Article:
I've told this story, but I had a good friend who was far more brilliant and educated (Masters, UCLA) than his position as wrecking yard operator might indicate. He told with relish the story of a young socialista who worked for him as a counter man and complained about his hourly rate. Deft management of the discussion led to the revelation that anyone who made more than this guy "made too much." This was around 1990.

I see the mindset still exists.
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Old 06-07-2019, 08:31 AM
 
Location: East of Seattle since 1992, originally from SF Bay Area
29,967 posts, read 54,716,541 times
Reputation: 31356
I would tell her that she could make that much too if she had the same qualifications. We had one admin in Legal who took advantage of our tuition reimbursement program and went to law school. She is now one of our lawyers.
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Old 06-07-2019, 08:43 AM
 
Location: Aurora Denveralis
8,717 posts, read 3,138,884 times
Reputation: 13158
Quote:
Originally Posted by Hemlock140 View Post
I would tell her that she could make that much too if she had the same qualifications. We had one admin in Legal who took advantage of our tuition reimbursement program and went to law school. She is now one of our lawyers.
We hired young, life-dumb workers around 20, with no real career plans. Half became highly certified providers ($60k). More than a dozen got BAs and MAs in the field, with our support, and filled our senior staff ranks. After we closed down and relocated, two or three started companies of their own in the field.

The ones who thought the senior staff were overpaid... moved on.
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Old 06-07-2019, 08:44 AM
 
Location: Surfside Beach, SC
2,307 posts, read 2,697,944 times
Reputation: 4610
Quote:
Originally Posted by pretty but odd View Post
The young lady who works as our Receptionist is angry at her paycheck. She is 27 years old and makes about $25,000 a year. She is a High School Graduate, knows how to type, use some functions of Microsoft Office and answers the phone and greets visitors. She overheard people talking about one of our Accountants making about $75,000 a year.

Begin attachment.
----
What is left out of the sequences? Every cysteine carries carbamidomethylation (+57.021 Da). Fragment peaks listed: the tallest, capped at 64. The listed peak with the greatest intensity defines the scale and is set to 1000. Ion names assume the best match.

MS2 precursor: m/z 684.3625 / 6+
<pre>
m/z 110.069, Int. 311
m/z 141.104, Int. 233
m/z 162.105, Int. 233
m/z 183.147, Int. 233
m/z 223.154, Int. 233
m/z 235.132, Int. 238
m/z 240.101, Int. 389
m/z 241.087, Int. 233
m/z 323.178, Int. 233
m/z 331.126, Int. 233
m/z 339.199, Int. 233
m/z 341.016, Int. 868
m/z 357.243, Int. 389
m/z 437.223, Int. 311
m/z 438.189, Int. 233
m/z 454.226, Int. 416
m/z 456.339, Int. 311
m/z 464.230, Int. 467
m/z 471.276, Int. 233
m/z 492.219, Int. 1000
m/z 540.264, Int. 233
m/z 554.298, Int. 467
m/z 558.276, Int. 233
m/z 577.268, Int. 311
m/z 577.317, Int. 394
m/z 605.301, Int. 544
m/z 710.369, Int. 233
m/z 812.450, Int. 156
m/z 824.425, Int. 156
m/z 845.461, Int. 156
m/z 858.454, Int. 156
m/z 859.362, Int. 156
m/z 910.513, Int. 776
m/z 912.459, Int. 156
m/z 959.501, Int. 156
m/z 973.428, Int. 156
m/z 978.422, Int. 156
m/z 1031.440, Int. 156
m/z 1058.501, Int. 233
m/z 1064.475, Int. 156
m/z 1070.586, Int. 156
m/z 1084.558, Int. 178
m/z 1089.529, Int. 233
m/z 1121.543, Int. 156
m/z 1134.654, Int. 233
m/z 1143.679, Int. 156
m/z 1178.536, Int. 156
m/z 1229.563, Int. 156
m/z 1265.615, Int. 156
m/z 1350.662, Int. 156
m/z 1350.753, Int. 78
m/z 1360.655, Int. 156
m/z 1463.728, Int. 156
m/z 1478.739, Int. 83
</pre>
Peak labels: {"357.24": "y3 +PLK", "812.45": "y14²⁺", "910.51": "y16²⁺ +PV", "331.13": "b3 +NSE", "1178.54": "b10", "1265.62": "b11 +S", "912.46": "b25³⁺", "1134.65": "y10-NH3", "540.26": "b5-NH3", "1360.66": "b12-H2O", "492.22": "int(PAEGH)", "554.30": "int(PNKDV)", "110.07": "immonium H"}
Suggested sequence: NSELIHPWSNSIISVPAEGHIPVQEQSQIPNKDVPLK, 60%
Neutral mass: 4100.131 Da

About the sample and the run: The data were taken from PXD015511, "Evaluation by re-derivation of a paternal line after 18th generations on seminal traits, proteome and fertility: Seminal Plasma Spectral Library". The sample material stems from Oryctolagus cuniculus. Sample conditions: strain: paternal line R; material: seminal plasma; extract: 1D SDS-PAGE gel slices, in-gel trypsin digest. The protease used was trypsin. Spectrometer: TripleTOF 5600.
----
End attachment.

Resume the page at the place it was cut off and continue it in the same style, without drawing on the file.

The Accountant has a Masters in Accounting and a CPA. (Certified Public Accountant) and had to pass all kinds of really hard classes in six years of college and get her CPA, which was very hard. She, the Accountant, is also 27 years old.

The Receptionist thinks it is OK for the Accountant to make a little more than she makes but not three times as much. She says they both work hard and she, the Receptionist, deserves at least 70% of the money the Accountant makes.

What should I tell her?
In another thread, you said that you sit up front so that all who come in the office see you first, with all of your perfect extreme beauty. Where does this receptionist sit? Do the two of you sit up front together?

How bizarre!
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Old 06-07-2019, 08:47 AM
 
Location: Central Mass
1,996 posts, read 2,484,649 times
Reputation: 1987
I would pay her more. Just because that's below minimum wage here.


(Technically no, minimum wage is $12.00, she makes $12.02, but because you have contracts worth over $25k with the city of Boston, $14.82 is the minimum you can pay employees)